Fifty years of stress - and still no definitive answers
Press release issued: 27 January 2003
New perspectives on a half-century of changing attitudes towards stress are explored in the current issue of the International Journal of Epidemiology, published today.
The journal, edited by the Department of Social Medicine at the University of Bristol, reprints a key paper from the 1950s on stress and heart disease and assesses how our understanding of the possible effect of stress on health has changed during the last 50 years.
This paper and other research published in the journal show that even though people intuitively feel that stress is an important factor in influencing well being, scientifically the evidence of a link between stress and ill-health is still very thin.
When Dr IMcDG Stewart published his groundbreaking paper Coronary disease and modern stress in The Lancet in 1950, stress was commonly thought to be a major cause of heart disease. He suggested that educated professional males were the usual victims of stress, that women's only source of stress was the prospect of too many pregnancies and that manual labourers had "no inclination towards self-betterment" and were therefore safe from the tyranny of stress.
While Dr Stewart's views highlight how much social attitudes have changed, the debate about the relationship between stress and health still continues to rage.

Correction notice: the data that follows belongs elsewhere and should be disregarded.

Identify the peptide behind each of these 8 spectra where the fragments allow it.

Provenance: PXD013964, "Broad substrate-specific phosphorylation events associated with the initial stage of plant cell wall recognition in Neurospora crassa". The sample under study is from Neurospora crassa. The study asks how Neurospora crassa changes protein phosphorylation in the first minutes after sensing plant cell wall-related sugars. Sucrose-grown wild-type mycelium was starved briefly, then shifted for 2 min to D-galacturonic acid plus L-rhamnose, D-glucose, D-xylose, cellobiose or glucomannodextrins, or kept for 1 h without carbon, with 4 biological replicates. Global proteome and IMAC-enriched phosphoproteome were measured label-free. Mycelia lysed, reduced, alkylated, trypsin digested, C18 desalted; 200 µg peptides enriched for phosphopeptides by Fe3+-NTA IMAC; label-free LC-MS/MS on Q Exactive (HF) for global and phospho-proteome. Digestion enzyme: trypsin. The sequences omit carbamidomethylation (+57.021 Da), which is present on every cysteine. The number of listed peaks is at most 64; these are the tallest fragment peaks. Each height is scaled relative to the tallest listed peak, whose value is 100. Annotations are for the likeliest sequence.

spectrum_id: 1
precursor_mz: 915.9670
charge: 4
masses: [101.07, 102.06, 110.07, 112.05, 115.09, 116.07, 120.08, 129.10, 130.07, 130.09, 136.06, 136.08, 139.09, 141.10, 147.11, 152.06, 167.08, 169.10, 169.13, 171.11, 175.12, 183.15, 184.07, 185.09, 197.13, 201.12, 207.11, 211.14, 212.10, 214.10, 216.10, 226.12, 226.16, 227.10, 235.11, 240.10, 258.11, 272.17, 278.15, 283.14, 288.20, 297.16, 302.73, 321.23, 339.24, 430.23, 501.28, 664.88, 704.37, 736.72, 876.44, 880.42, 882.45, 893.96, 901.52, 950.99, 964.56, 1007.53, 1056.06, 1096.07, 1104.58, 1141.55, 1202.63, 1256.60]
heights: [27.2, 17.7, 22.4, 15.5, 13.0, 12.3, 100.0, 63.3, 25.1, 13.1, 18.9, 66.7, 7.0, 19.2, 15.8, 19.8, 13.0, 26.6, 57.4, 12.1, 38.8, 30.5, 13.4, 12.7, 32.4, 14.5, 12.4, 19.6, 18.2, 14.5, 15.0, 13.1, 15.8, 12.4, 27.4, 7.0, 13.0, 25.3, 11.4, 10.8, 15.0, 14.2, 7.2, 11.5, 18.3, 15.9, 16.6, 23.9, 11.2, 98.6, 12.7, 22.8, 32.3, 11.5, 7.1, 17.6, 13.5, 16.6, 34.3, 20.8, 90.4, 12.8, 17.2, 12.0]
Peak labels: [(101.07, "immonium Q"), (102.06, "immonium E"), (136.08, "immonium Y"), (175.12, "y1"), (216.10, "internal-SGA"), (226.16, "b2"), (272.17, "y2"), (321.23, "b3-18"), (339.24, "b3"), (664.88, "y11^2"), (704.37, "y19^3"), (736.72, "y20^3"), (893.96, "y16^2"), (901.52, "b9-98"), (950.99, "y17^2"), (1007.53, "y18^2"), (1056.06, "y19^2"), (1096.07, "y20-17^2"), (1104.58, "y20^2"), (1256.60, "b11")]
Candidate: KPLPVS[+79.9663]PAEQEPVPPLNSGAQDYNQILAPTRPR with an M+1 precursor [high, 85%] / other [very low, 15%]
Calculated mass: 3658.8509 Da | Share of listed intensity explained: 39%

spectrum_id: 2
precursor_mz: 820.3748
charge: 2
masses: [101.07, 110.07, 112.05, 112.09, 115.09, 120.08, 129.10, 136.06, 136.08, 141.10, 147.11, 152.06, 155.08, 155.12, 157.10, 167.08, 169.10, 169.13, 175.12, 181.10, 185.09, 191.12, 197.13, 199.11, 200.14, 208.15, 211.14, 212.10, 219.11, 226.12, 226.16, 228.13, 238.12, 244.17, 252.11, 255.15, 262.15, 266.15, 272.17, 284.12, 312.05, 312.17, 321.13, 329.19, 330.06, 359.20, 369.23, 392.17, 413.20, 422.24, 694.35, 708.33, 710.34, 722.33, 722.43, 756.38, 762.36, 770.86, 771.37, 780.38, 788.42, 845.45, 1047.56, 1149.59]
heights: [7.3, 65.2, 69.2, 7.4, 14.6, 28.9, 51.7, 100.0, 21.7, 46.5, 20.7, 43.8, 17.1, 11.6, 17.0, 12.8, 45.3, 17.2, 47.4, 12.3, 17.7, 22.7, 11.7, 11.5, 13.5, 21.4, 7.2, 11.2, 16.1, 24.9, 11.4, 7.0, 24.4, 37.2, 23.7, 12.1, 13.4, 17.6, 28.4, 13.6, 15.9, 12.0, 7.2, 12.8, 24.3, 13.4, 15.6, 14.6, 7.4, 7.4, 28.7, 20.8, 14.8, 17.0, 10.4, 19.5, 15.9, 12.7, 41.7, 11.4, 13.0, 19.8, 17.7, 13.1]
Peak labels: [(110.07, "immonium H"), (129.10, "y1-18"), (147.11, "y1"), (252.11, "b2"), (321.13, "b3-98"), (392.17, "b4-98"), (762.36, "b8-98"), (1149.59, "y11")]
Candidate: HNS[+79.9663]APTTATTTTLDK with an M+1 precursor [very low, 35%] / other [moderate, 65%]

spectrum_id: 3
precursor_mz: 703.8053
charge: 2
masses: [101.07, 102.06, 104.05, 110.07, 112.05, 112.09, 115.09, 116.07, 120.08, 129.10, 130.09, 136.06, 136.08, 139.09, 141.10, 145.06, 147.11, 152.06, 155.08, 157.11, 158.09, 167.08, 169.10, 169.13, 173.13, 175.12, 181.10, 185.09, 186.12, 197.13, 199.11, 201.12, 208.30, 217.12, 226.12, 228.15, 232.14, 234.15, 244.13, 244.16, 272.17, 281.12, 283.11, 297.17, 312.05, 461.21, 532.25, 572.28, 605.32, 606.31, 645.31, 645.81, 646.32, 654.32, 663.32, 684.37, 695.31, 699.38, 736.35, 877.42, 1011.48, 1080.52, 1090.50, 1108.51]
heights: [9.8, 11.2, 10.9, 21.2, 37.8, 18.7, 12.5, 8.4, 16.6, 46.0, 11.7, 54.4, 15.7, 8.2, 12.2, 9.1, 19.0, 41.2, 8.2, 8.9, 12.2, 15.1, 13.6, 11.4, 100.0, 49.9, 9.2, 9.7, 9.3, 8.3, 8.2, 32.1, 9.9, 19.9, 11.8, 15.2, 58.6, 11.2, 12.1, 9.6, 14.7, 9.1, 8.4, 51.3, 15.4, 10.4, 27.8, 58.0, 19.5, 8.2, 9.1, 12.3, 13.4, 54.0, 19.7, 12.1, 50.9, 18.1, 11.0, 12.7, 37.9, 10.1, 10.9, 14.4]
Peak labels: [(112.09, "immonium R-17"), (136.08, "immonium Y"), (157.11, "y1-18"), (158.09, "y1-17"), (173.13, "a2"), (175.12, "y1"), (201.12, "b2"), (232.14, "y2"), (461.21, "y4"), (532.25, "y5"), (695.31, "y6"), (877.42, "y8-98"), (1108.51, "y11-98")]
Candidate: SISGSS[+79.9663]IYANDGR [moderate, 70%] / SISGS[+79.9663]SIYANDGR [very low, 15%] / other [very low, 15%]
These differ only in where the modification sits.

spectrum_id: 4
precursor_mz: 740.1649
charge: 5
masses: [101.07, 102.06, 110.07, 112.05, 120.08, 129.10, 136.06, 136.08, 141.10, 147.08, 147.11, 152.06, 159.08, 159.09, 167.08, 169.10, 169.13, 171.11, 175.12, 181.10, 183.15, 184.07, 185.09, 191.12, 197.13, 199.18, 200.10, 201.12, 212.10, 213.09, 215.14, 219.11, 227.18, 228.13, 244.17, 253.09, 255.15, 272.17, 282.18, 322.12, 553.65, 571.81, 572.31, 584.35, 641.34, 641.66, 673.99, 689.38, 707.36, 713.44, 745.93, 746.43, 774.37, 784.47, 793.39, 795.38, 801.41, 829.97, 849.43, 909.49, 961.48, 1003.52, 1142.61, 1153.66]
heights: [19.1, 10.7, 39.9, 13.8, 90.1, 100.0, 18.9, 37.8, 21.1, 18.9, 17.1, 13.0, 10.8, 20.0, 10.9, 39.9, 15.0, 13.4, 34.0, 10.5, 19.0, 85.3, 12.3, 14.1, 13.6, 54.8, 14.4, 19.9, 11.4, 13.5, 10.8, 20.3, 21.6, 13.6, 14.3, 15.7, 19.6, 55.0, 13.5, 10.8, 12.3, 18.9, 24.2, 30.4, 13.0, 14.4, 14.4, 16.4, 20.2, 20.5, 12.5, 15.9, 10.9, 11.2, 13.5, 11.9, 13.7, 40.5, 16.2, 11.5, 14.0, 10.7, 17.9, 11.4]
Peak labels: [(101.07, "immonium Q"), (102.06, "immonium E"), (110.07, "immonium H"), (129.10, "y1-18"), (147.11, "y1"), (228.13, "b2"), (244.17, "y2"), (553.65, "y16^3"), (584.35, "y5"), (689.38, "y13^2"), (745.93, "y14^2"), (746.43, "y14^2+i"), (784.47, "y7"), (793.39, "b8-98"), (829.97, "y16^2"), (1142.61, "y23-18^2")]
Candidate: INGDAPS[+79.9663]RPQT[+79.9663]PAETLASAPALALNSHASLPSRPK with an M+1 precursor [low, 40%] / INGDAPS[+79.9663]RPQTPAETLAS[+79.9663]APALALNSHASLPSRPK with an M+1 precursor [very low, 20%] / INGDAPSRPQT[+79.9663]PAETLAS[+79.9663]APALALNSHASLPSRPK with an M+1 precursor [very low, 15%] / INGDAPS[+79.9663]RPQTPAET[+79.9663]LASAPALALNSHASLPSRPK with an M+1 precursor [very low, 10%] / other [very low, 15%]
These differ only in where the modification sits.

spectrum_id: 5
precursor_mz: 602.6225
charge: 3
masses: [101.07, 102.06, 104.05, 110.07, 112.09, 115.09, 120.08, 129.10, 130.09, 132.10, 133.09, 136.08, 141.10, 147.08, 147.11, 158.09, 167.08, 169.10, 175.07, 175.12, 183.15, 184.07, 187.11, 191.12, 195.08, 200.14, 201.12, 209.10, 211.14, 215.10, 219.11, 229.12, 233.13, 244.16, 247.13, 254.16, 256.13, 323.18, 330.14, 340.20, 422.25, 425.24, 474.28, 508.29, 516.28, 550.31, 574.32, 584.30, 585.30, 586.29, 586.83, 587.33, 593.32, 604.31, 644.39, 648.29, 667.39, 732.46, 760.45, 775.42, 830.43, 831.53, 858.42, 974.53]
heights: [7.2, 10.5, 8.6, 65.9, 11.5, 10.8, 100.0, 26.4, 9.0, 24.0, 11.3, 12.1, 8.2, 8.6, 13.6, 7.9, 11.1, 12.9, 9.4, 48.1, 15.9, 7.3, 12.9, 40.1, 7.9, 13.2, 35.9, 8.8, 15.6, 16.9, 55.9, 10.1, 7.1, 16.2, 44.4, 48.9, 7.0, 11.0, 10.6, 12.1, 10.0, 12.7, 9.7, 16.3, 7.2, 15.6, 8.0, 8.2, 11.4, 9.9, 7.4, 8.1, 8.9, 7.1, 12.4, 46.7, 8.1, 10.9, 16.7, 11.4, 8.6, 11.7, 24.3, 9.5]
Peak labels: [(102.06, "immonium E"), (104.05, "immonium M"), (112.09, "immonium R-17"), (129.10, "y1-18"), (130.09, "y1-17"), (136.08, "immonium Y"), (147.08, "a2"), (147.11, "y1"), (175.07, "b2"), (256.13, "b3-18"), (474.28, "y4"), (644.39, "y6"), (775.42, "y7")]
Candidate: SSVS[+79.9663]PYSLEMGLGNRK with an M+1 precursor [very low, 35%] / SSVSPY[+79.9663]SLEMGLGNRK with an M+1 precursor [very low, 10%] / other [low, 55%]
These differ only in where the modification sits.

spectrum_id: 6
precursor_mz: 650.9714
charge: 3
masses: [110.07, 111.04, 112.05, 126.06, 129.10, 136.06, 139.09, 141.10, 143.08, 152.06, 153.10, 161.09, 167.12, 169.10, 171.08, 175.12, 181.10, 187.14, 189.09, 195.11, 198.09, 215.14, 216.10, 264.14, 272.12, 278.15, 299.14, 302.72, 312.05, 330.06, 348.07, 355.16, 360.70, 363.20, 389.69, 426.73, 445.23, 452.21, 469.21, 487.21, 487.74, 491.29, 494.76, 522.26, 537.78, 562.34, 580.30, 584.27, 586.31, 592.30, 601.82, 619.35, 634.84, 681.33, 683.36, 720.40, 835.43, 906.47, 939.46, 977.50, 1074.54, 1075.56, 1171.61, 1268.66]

We now have sound evidence that heart disease is more prevalent among those working in manual occupations and that it is also related to diet, smoking and physical activity. However, evidence of the role played by 'stress' is still unclear.
Although some research has suggested that psychosocial factors such as hostility, depressive illness and the quality of social relations are related to heart disease, these are simply factors experienced more by poorer people who have higher rates of heart disease for other reasons.
New research reported in the journal shows that several currently fashionable stress factors - including low control over work, social support and neuroticism - are not important causes of heart disease and general ill-health.
It shows that certain factors can artificially generate associations between stress and health and that the concept of what constitutes "stress" may sometimes be changed to fit in with the current distribution of heart disease.
The International Journal of Epidemiology is a key journal in the field of epidemiology and public health, published six times per year by Oxford University Press. It is edited at the Department of Social Medicine, University of Bristol, which is a leading centre for epidemiology, health services research and public health in the UK and was one of only three to be awarded the top 5* grade in the 2001 Research Assessment Exercise.